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For other uses, see Warfield (disambiguation).
Newell Hall - geograph.org.uk - 78343.jpg
Newell Hall
Warfield is located in Berkshire
 Warfield shown within Berkshire
Population 9,226 (2001)
OS grid reference SU8772
Civil parish Warfield
District Bracknell Forest
Shire county Berkshire
Region South East
Country England
Sovereign state United Kingdom
Postcode district RG42
Dialling code 01344
Police Thames Valley
Fire Royal Berkshire
Ambulance South Central
EU Parliament South East England
UK Parliament Windsor
List of places

Coordinates: 51°26′31″N 0°44′13″W / 51.442°N 0.737°W / 51.442; -0.737

Warfield is a village and civil parish in the English county of Berkshire and the Borough of Bracknell Forest.


Warfield is a mostly rural parish made up of a number of small settlements. Warfield Village consists of the few houses around the parish church in the centre of the parish, but the West End, Newell Green, Warfield Street and Hayley Green area just to the south is generally referred to as 'Warfield'. To the north are the hamlets of Hawthorn Hill, Jealott's Hill, Moss End and Nuptown. In the south of the old parish, Wick Hill and Priestwood were amongst the earliest suburbs of the new town of Bracknell, in which parish they now lie. The High Street area of Bracknell itself was originally in Warfield parish. Warfield Park is an area of residential park homes. New housing developments in Warfield have taken place since the 1980s and include Whitegrove, Quelm Park and Lawrence Hill.

The stream known as The Cut runs through the centre of the parish, eventually joining the River Thames at Bray. The Bull Brook runs into The Cut, just south-east of the church. There are a number of small ponds and other bodies of water in the parish, notably the ominously named 'Drown Boy Pond' at Jealott's Hill and the lake at Warfield Park. There were springs in the Holly Spring area. Cabbage Hill is perhaps the largest hill in the parish, from which there are excellent views of Bracknell.

Local government[edit]

As well as being administered by the unitary authority of Bracknell Forest, Warfield has a parish council consisting of thirteen councillors. There is also a Warfield Action Group.


Warfield was originally an Anglo-Saxon settlement and is recorded in the Domesday Book as Warwelt [sic]. The name is believed to have originated from the Old English wær + feld, meaning 'Open land by a weir'.[1] The medieval church is one of the finest in Berkshire, particularly noted for its Decorated Period chancel with beautiful carvings and 'Green Men'. There are several memorials to the Stavertons who lived at the old manor house in the moat at Hayley Green. This was replaced, in the Georgian period, by Warfield House alias Warfield Grove, the home of Admiral Sir George Bowyer and, later, the political writer, Sir John Hippisley. Another fine old country house was Warfield Park. In the 18th century, it was the home of John Walsh, the Secretary to Lord Clive and an amateur scientist, and later to his descendants the Lords Ormathwaite.[2] It was pulled down in 1955.[3] Warfield Hall, built in the 1840s, is the former home of Field Marshal Sir Charles Brownlow.[4]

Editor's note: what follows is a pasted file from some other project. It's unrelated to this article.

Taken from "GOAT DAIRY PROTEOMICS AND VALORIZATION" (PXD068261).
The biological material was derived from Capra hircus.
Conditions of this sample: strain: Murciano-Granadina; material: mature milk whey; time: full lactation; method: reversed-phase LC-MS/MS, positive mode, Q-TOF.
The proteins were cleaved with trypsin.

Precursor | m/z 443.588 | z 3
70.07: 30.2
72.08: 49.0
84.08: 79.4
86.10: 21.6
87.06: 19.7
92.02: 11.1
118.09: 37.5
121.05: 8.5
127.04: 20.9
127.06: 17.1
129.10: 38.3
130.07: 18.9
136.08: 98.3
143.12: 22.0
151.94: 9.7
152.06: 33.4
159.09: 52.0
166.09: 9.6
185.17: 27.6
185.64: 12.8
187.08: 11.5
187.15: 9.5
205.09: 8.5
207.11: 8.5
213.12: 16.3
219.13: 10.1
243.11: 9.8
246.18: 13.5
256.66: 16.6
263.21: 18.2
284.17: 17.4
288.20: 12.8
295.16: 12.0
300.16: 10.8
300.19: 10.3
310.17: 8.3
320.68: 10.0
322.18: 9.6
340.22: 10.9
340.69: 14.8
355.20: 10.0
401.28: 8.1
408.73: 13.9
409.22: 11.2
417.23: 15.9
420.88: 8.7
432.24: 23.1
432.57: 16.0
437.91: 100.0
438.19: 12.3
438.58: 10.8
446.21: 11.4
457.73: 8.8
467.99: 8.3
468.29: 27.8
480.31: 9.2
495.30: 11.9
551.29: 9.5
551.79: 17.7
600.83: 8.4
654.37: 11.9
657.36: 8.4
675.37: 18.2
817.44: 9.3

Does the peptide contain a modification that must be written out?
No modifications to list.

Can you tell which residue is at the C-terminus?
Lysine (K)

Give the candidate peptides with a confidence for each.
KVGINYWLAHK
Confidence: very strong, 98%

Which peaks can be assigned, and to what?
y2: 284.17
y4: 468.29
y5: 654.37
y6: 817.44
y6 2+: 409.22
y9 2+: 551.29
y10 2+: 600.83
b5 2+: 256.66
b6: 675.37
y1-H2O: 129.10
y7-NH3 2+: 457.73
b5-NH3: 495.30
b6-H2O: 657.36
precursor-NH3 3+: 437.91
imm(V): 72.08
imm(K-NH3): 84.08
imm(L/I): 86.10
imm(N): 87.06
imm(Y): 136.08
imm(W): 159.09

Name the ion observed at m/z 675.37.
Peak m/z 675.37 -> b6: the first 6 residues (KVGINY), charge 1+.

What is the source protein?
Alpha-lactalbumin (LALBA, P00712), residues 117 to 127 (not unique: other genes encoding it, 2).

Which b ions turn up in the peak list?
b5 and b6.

There was formerly much brickworking in the south of the parish, most notably under the Lawrence family. The Thomas Lawrence & Sons Brickworks was founded in 1857, and by the late 19th century was producing over 12 million bricks a year. The brown clay to be found in this area was ideal for making rich warm red-fired bricks, and Lawrence's bricks were used in the building of the Royal Albert Hall, Westminster Cathedral and in restoration work at 10 Downing Street and Hampton Court Palace. The brickworks closed in 1985, and the last of the buildings were pulled down in the 1990s to make way for the housing development, Lawrence Hill. A memorial to the brickworks was put in place near the original site.


The main road through Warfield is the B3034, from Brookside to Bill Hill. Warfield is served by bus routes 53 and 53A, run by Thames Travel; routes 153, 162 and 192, run by First Berkshire & The Thames Valley; and Courtney Coaches routes 153 (Sundays only) and 199 (Wednesdays and Fridays only).


Sport and leisure[edit]

  • Frost Folly Country Park
  • The Library is in Whitegrove
  • Memorial Ground and Play Area
  • Rainbows and Brownies at the Brownlow Hall
  • Six pubs: The Three Legged Cross, the New Leathern Bottle, the Shepherd's House, the Plough and Harrow, the Cricketers, the Yorkshire Rose
  • Bowmen of Warfield Archery Club
  • Warfield Cricket Club
  • Warfield Players
  • Warfield Women's Institute
  • Warfield Fete each Summer
  • Warfield Produce Show held annually
  • Warfield Pumpkin Show every September at the Plough and Harrow
  • Whitegrove Football Club – for U6 soccer school through U18s (www.whitegrove.info)
  • Whitegrove School Summer (July) and Christmas Fete (Dec) held every year


  1. ^ Mills, A.D: A Dictionary of English Place-Names, page 346. Oxford University Press, 1991.
  2. ^ Warfield Park Case Study: A Country House of One’s Own. Blogs.ucl.ac.uk (18 January 2013). Retrieved on 17 July 2013.
  3. ^ Warfield Park, Berkshire. Blogs.ucl.ac.uk (18 January 2013). Retrieved on 17 July 2013.
  4. ^ "Warfield Parish Council Heritage Trail" (PDF). Warfield Parish Council. Retrieved 3 August 2013. 

External links[edit]